Friday, September 23, 2011

I had a useful meeting with an Elder Law attorney yesterday, so let me sum up what I know.

If you don't want to spend all your savings on your spouse's care, it is worth seeing an elder law attorney who specializes in Medicaid at least 5 years before your spouse needs nursing home care, particularly if your spouse does not have long term care insurance (or might run out).  The rules are very complex and vary a lot from state to state.

Medicare does not pay for nursing homes beyond a few months of rehab.  Medicaid will help with the cost of a nursing home, but only after most of the savings of both spouses have been spent, which is easy to do when a nursing home costs $5,000 to $10,000 a month and some people with dementia live in a nursing home for many years.  My husband's 100 year old aunt has been in a nursing home for two years and is doing well--in a wheelchair but still mostly competent and enjoying going out to a restaurant for lunch.  Her long term care insurance lasts 4 years, of which she has used close to two.  When that gets close to running out she will have to move to a nursing home that takes Medicaid, but spending down her savings and applying for Medicaid should be fairly straightforward.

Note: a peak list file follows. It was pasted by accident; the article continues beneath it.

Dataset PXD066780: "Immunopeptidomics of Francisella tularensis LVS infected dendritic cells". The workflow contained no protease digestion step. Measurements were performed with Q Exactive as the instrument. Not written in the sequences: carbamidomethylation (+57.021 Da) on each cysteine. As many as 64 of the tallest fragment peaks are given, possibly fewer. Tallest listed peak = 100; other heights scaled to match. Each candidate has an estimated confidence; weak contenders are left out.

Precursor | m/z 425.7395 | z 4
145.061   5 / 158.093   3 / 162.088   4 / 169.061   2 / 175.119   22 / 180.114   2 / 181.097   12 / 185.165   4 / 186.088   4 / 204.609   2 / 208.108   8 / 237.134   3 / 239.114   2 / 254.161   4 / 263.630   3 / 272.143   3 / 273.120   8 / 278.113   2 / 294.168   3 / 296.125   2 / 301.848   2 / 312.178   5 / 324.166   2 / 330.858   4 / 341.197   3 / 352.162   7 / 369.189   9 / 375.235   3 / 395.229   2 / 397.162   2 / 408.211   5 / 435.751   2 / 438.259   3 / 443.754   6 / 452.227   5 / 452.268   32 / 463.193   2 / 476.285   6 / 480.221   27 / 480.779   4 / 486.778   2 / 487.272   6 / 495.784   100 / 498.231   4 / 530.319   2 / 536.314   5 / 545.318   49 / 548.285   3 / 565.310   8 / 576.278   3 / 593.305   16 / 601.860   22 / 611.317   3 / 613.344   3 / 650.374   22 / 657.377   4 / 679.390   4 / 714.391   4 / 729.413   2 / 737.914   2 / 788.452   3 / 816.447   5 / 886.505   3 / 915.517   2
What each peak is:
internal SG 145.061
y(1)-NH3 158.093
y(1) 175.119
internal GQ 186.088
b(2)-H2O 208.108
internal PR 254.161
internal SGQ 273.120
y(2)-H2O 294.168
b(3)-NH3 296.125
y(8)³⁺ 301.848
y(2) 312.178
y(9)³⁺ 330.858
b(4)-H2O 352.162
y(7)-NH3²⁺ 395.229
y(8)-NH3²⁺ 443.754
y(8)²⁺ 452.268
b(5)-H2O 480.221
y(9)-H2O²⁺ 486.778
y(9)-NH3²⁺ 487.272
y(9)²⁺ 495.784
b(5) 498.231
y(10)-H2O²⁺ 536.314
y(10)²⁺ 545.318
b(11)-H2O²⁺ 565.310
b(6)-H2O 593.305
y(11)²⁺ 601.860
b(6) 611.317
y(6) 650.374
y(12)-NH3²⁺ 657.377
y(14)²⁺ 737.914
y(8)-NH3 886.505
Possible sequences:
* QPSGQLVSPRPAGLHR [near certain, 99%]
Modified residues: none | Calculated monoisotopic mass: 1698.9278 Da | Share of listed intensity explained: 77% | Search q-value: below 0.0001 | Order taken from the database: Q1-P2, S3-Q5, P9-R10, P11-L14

It isn't so straightforward if you are married.  Medicare treats the two spouses as a unit--it doesn't matter if assets are in one name only (even a prenuptial agreement won't allow one spouse to keep separate funds).  The well spouse is allowed to keep the house and its contents, one car, and half of the couples savings up to around $100,000.  All the rest of the couples's savings must be spent on nursing home costs, including in many states the well spouse's retirement savings.  I have a lot more than $100,000 in my IRA and 403b retirement savings accounts.  If I didn't live in South Carolina, I would have to pay the early withdrawal penalty (I'm only 56 so I could easily be under retirement age when I needed the money) and spend down those funds on my husband's care before we could get Medicaid help with the cost of a nursing home. 

What about my retirement years after he is gone or money I had hoped to pass on to my children?  About the only way to keep more than the allowed amount for myself is divorce.  I do have some options for my children if I do it now.  Medicaid looks back and counts any money given away up to 5 years before the person applies for Medicaid.  I can give money to my children or set up an irrevocable trust for them, because I am at least 5 years away from needing help, but if I did that within 5 years, Medicaid would not pay for a number of months equivalent to what was given away.

Be careful also if you expect to inherit any money.  If my mother dies before my husband, the inheritance I get from her must be spent on his care before he would be eligible for Medicaid.  There may be a way to fill out legal forms to refuse the inheritance now, so it goes to my kids instead.  But I have to do that before the five year look-back or Medicaid would count it as a gift.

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